Complexity Analysis for Node.js Apps

In previous posts, I introduced style checking (linting) using jshint, integration testing using mocha and should, code test coverage using coverage, and vulnerability identification using retire. If you’re starting a new project, I strongly encourage you to integrate these packages into your routine–it will save you plenty in the long run.

I now want to turn to managing software complexity. Defect rates increase superlinearly to code complexity, so managing software complexity is part of a broader strategy of risk reduction. Software complexity is not as cut & dried as style checking and unit testing, and refactoring requires effort and entails its own risks. Automated complexity measures primary benefit is that it help focus your attention on high-risk sections of your code. A thorough treatment of the topic is beyond the scope of a blog post, but you can get started quite easily.

I use two node packages: ‘complexity-report’ and ‘grunt-complexity’. Install them using npm, and then set up your gruntfile:

complexity: {
generic: {
src: ['app/**/*.js', 'public/modules/*.js'],
exclude: ['app/yyy/**', 'app/tests/**', 'app/services/xxx/**' ],
options: {
breakOnErrors: true,
//jsLintXML: 'report.xml', // create XML JSLint-like report
//checkstyleXML: 'checkstyle.xml', // create checkstyle report
//pmdXML: 'pmd.xml', // create pmd report
errorsOnly: false, // show only maintainability errors
cyclomatic: [10, 20, 50], // or optionally a single value, like 3
halstead: [10, 20, 50], // or optionally a single value, like 8
maintainability: 75,
hideComplexFunctions: true, // only display maintainability. Set to false to get more detailed output.
broadcast: false // broadcast data over event-bus


grunt.registerTask('complex', 'complexity');

Note: you cannot use grunt.registerTask(‘complexity’, ‘complexity’). It’s like crossing the beams, if you remember your Ghostbusters analogies.

If you’re just starting your new application–great! If you’re following TDD/BDD, then complexity is just another tool to help you make choices as you refactor–you’re always trying to keep the board green! (But see my caveats at the end). Using the settings above (particularly hideComplexFunctions: true), when you run grunt complex, you’ll get a nice summary of the maintainability metric for each module, with the output ordered from the lowest score to the highest. Maintainability was introduced by Paul Oman and Jack Hagemeister in 1991, and combines 3 different metrics to create an overall availability score. Don’t worry about the details for now. You can control the coloring of the output by changing the value of maintainability: 75 to something else. We’ll discuss this in a bit. Anyway, this is the output format I recommend you use–as long as everything is green, you’re good to go. In my opinion, BDD/TDD helps to prevent a lot of the issues that retrospective complexity analysis was designed to address. I use complexity-report as another safety check during development & deployment, and to help triage code for manual review.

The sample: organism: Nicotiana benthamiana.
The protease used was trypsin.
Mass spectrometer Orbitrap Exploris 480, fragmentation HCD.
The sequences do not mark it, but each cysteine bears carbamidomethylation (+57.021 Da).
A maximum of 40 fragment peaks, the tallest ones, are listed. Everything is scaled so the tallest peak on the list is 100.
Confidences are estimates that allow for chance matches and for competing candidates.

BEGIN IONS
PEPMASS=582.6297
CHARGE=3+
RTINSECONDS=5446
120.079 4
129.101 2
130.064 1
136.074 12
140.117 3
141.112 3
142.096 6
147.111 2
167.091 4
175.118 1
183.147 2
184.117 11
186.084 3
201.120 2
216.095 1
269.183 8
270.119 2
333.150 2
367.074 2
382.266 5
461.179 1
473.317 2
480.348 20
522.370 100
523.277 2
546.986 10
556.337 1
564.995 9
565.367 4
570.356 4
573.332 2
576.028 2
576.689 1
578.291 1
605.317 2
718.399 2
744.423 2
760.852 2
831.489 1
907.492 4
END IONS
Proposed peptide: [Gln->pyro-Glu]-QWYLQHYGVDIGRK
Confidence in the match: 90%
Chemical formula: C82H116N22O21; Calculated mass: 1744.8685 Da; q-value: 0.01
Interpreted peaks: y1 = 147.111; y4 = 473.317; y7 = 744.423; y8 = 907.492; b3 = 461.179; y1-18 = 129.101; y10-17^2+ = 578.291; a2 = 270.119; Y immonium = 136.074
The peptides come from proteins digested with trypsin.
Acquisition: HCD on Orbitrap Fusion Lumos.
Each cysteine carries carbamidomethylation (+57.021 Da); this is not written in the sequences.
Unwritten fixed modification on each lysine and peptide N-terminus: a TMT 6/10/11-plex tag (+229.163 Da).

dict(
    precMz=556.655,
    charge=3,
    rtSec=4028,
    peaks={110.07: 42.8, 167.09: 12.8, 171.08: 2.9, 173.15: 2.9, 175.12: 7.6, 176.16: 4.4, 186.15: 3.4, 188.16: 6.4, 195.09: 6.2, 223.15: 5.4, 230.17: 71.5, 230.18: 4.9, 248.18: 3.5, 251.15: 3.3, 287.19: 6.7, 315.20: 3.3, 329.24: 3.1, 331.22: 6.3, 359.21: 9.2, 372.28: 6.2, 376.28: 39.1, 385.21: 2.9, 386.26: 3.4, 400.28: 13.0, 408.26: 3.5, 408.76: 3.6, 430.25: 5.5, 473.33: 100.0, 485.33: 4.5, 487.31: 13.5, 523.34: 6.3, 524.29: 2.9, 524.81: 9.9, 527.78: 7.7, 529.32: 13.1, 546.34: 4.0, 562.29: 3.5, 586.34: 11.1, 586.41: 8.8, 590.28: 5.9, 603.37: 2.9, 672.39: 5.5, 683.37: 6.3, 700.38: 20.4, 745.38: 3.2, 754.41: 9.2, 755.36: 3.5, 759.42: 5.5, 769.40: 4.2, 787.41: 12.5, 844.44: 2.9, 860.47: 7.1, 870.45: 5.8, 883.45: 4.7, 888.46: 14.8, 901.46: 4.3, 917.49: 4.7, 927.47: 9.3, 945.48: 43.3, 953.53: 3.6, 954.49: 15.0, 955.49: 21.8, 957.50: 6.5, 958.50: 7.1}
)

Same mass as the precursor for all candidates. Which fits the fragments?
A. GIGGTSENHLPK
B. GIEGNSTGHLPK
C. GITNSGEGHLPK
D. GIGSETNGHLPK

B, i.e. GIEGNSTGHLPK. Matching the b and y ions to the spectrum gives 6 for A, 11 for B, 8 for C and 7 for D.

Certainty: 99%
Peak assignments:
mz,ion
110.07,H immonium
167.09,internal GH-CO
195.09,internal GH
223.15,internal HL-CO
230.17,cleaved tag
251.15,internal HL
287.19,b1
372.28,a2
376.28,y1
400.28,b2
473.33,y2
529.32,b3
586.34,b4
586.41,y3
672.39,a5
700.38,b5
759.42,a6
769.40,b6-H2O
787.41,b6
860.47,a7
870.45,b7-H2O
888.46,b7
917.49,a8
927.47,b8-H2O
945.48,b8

If you’re dealing with existing code, then things are a bit more…err…complex. The first time you run grunt complex, there’s a good chance that you see a lot of red and yellow bars. Don’t panic! To understand where the trouble spots are, we have to dig a little deeper. Set hideComplexFunctions: false, and rerun grunt complex. It still provides the maintainability graphic for each module, but nested underneath each entry are the complexity metrics for every function found in that module. I don’t recommend that you attribute any prescriptive power to these metrics. Clean Code: A Handbook of Agile Software Craftsmanship, by Robert C. Martin, is a great resource for improving the maintainability of your code. The examples are in java, but the principles are universal.

If you want a better understanding of code metrics can be found here and here.

Do not try to reduce complexity purely for the sake of lowering a metric below a specified number. Adjust the thresholds based on your experience and what you (and your peers) see in the code. If you’re OK with a function, then leave it alone. Phil Booth, the author of complexity-report, has accepted my suggestion to allow module and function-level overrides of the global threshold values for the individual metrics, similar to what jshint allows. This is an important feature, because you can then put complexity-report into your standard development & deployment practices, setting thresholds to sensible values in various places. Currently, you have to do complexity reporting out-of-band, or set ridiculously high thresholds that render the capability useless for deployment.


About jeffmershon

Director of Program Management at SiriusXM.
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